Sideboard
3x Apostle’s Blessing
4x Coalition Honor Guard
4x Evolution Charm
4x Vines of Vastwood

How the deck works.

Millions, surprisingly, is a Green/White combo deck.  Most every card in the deck is designed to support, enable, or prevent your opponent from stopping your combo from going off.  Let’s start with the combo itself.

Midnight Guard + Presence of Gond

This unassuming pair of three drops is one of the few infinite combos in pauper.  How it works is thus:

Enchant Midnight Guard with Presence of Gond.  Tap Midnight Guard.  Create a 1/1 Elf Warrior Token.  This triggers Midnight Guard, causing it to untap.  Repeat ad absurdum.  This leaves you with an arbitrarily large number of Elf Tokens that must have an answer by next turn.

How does the rest of the deck fit in?

Aside from the obvious mana ramp cards, you have 2 Essence Warden and 2 Soul Warden.  While you could play one color over the other, I find having two in each makes it less likely you’re not going to be able to drop one if needed.  Also, when at least one of them is in play and you combo off, congratulations.  You just gained an exceedingly large amount of life.

2 Oblivion Ring and 2 Sundering Growth are for those pesky mill / turbofog decks, along with any other enchantment heavy deck (such as next week’s Aura Gnarlid beatdown deck).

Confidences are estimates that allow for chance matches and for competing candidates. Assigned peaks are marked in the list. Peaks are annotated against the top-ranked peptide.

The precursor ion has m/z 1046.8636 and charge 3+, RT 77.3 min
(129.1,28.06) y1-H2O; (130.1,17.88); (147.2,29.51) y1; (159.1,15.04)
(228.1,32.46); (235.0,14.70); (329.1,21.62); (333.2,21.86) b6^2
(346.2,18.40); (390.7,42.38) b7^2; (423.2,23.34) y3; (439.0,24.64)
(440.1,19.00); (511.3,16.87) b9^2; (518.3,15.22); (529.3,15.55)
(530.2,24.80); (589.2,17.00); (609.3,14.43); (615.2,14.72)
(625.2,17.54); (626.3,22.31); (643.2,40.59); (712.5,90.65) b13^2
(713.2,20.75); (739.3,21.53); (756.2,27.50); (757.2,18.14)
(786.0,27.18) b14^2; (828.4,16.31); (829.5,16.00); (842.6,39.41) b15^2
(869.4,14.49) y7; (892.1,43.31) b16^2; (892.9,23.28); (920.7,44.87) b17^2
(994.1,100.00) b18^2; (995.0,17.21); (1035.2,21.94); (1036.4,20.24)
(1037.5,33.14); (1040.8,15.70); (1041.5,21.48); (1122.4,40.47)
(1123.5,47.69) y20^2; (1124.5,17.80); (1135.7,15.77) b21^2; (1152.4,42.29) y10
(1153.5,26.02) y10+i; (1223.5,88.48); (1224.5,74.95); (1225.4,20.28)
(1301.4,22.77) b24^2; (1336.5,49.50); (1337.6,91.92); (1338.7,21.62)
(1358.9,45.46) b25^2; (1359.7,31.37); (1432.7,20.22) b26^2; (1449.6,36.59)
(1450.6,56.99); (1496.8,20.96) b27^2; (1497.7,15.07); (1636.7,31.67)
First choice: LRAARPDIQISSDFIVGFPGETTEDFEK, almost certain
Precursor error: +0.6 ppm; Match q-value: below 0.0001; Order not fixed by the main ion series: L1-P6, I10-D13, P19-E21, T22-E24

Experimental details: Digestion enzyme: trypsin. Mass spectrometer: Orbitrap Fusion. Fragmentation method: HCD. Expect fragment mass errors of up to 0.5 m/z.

4 Ranger’s Guile are there to protect your Midnight Guard.  If you think your opponent will burn out the guard before you combo off, have this is hand first.

4 Fog and  2 Holy Day…  Good against any agro deck, these will buy you the turns you need.

Lastly, you have 2 Timberwatch Elf.  These are a good plan B.  If you find yourself with multiple Presence of Gond, tacking one onto an Essence Warden while Timberwatch Elf is in play gives (at least), a 3/3 chump blocker every turn while netting you one life.

As I usually just one and done casual games with this, I hadn’t focused too heavily on sideboards.  From my own experience, storm decks (another combo deck) may give you issues. Beatdown decks are usually stopped by the combo, and Midrange is hampered by Ranger’s Guile.  Mostly more protection for your Midnight Guard.  The Evolution Charm operates as both land search and an extra Midnight Guard, should your opponent kill one.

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Well, that wraps up our first article.  As always, I look forward to your feedback.  Join us next time in EDH for my Ten Guild Challenge.  If you’re still here, thanks for reading.

LOVE
RICHARD

4 comments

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  1. David Gentry

    If I may, I would suggest playing Vines of Vastwood over Ranger’s Guile. When used on your own creature, the effect is the same, but you can also use Vines as a makeshift counterspell if your opponent tries to target their own creatures with something. The ability to kick it for +4/+4 also allows you a little leeway if you can’t find your combo and need to start turning other guys sideways.

    Great article!

    1. David Gentry

      Awkward double post: meant to say Vines in the main with Guile in the board. Point is the same though.

    2. Richard Starkweather II

      Both are plausible. The thing is, with it being a combo deck, the kicker didn’t see as vital as the hexproof. In pauper, a +1/+1 bump is usually enough to put Midnight Guard outside of the range of what I’ve seen Beat Down decks. It could just be a personal preference.

  2. Ryan

    Great article, but umm why is there only 58 cards?